The association’s formation comes as U.S. sales of hard cider are exploding, growing at double-digit annual rates and cider makers are attempting to obtain federal standards for cider making

Brad Page, founder and owner of the Denver-based Colorado Cider Co., says about 100 cider making companies attended the industry conference at which the association was established, “I’d think there might be upwards of 150 and growing fast,” he added in a email.

In addition to Page, the association’s inaugural board of directors, which reflects the industry’s diversity of regional distribution, production volume, and growth, include:

Greg Hall, co-founder and former brewmaster at Chicago’s Goose Island Beer Co.  and now the owner of Chicago-based Virtue Cider, said in a statement: “I started out in the craft beer industry in the 1980s, and as a craft brewer for 25 years it is thrilling to be here at the dawn of the USACM. There are so many similarities between cider now and craft beer in the 80s, beginning with the passion of the people leading this effort.”

The meeting to form this new organization preceded the annual CiderCon  industry trade show in Chicago and Cider Summit,  a consumer tasting event.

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Pour the Core Cider Festival: Tasting the tart, the sweet and the unusual


The scene at Pour the Core Festival at Peconic Bay Winery

Pour the Core, the cider fest at Peconic Bay Winery, couldn’t have been better. The sky was blue, the temperatures comfortable and the ciders plentiful.

Some 700 people attended this first-ever cider festival on the Long Island’s North Fork on Oct. 20 and some 26 producers poured almost 50 different ciders. Also, there were wines from the festival’s host and beers from five brewers, food from Riverhead’s Maple Tree BBQ and well as t-shirt purveyors and, gasp, a cigar seller (those fumes overwhelmed the delicate apple scents of ciders being poured too near).

Pouring True Believer Cider at Pour the Core.

For me, this event was about cider. Many producers offered fruit and spice flavored cider variations, but purist that I am, I shunned most them.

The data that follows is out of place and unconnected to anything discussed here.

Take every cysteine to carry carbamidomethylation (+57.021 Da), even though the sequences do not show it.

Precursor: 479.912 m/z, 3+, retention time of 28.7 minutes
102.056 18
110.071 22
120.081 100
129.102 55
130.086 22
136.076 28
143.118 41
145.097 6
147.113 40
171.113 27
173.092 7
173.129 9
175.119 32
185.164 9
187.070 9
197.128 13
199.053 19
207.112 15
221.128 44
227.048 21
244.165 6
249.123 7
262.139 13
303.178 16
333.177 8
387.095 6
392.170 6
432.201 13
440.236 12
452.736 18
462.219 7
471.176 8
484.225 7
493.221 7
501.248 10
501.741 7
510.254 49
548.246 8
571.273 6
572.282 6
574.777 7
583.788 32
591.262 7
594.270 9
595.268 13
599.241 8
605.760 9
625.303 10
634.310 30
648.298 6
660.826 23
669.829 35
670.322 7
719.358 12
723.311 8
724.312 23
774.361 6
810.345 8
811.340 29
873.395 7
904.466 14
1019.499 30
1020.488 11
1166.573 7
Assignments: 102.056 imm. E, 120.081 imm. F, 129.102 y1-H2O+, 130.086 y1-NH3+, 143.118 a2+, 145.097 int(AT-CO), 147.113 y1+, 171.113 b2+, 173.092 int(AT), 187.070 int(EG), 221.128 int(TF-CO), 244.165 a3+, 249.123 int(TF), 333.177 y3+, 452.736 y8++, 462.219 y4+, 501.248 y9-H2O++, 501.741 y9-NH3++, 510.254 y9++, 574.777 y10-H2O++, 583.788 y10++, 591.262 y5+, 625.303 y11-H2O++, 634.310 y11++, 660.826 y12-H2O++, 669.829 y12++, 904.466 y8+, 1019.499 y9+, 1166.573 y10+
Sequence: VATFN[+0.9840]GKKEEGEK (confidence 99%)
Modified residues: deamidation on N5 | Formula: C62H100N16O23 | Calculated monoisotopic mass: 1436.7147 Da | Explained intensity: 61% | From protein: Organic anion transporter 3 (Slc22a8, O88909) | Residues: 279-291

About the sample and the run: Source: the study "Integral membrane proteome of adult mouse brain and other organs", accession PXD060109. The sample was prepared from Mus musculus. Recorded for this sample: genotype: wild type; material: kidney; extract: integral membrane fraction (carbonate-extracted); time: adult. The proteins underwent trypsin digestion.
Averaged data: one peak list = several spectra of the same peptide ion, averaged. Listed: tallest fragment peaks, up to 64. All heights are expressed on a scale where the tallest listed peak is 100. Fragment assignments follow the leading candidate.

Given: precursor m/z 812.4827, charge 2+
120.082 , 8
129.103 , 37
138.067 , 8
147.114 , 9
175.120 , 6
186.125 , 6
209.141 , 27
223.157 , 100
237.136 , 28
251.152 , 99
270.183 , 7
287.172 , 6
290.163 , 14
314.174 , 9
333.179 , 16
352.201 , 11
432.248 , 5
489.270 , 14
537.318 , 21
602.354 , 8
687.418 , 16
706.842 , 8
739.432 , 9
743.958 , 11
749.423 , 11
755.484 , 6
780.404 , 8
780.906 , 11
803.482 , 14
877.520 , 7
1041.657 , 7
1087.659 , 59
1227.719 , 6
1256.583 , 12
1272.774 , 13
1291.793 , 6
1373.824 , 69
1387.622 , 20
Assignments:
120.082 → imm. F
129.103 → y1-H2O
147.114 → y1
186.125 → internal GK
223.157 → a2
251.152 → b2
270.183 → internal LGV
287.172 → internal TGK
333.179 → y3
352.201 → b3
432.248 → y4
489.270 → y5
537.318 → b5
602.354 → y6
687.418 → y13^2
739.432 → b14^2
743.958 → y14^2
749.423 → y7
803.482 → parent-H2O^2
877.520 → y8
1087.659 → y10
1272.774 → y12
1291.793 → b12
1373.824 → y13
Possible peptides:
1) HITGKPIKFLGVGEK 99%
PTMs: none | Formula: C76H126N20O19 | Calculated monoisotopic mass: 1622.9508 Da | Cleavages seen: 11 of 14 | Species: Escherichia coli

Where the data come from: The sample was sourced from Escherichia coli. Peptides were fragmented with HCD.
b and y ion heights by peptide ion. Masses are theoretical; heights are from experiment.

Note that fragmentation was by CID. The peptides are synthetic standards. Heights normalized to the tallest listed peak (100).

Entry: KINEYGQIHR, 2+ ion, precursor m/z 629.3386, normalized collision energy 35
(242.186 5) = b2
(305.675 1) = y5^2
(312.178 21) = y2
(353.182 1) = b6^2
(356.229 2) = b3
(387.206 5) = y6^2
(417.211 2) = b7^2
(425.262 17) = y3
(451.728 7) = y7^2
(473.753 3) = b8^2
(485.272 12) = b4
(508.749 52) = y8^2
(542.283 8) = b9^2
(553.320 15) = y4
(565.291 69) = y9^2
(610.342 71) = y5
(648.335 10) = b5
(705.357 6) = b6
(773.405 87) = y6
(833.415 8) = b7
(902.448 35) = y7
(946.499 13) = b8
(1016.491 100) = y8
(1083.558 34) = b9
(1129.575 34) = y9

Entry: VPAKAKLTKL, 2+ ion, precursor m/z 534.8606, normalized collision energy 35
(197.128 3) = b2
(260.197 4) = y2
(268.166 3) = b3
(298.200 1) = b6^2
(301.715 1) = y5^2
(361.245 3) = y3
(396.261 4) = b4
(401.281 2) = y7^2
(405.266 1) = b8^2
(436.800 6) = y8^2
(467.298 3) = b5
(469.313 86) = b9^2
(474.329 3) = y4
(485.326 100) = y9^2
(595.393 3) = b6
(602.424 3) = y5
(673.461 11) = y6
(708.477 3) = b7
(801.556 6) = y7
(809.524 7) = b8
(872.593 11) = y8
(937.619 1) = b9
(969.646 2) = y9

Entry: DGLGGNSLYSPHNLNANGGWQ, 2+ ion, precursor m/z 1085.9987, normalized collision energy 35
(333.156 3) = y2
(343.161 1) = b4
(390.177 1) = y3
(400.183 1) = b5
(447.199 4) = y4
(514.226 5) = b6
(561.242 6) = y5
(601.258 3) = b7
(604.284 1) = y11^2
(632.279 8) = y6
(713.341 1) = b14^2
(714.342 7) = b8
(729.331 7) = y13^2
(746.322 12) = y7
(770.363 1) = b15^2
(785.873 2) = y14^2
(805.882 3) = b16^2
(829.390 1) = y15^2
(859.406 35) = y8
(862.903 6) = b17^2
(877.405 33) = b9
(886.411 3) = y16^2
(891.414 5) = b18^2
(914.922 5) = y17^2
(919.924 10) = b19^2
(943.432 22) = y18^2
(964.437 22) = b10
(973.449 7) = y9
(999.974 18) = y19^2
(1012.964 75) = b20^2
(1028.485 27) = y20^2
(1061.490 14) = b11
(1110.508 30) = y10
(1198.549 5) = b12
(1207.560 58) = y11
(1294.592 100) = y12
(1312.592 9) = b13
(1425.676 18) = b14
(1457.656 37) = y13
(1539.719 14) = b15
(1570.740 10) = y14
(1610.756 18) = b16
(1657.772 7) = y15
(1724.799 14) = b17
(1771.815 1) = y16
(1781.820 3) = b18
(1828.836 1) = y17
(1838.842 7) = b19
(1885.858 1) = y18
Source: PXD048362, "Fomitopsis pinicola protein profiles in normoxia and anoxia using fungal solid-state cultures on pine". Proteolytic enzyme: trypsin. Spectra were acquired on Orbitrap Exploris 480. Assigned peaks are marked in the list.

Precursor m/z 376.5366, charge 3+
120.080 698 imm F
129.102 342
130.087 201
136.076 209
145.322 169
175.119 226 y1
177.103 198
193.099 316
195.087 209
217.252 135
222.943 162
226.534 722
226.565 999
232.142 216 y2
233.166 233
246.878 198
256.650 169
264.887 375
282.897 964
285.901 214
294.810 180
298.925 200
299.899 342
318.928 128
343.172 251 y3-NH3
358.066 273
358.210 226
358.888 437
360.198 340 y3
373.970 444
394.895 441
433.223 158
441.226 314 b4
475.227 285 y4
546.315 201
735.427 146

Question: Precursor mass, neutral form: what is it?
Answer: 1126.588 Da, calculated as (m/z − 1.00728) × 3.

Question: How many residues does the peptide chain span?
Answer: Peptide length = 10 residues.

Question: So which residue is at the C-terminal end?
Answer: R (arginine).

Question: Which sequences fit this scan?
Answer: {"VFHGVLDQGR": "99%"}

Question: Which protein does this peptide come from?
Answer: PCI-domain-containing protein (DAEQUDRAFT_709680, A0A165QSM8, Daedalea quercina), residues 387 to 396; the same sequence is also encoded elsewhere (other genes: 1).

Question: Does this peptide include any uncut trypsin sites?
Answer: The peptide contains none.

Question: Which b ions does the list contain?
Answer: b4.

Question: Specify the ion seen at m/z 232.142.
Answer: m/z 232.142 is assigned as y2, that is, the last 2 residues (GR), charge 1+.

The choices included a dozen from New York, others from New Hampshire, Vermont, California and Oregon, a handful from England and one from Spain. Alas, none of the wonderful farmhouse ciders of Normandy, France, were to be found.

Still, there were many wonderful ciders to taste. Ciders made from eating apples, ciders from cider-specifc apples (such as crab apples), single varietal ciders and blends. There were ciders almost as full bodied as some beers and, regrettably, some that were little more than flavored water. There were ciders fermented with cider yeast, Champagne yeast, and even ciders produced using Irish Stout and Belgian Trappist ale yeasts. There were apple ciders, pear ciders (called perry in England), ciders made from concentrated apple juice with added water, and some with added malic acid and sugar and other sweeteners. Lord knows why. And, yes, a hopped cider.

Festival participants appeared to like McKenzie’s Seasonal Reserve

My tasting notes (ciders listed alphabetically):

Anthem Hopped Cider.  From Wandering Aengus Ciderworks in Oregon. Honey Crisp, Gala, Granny Smith, and Golden Delicious apples form the base. It’s dry hopped with Cascades. Apple cider meets Sierra Nevada Pale Ale. Weird.

Angry Orchard Traditional Dry, Boston Beer Co.’s entry, is golden with intense, complex apple flavors.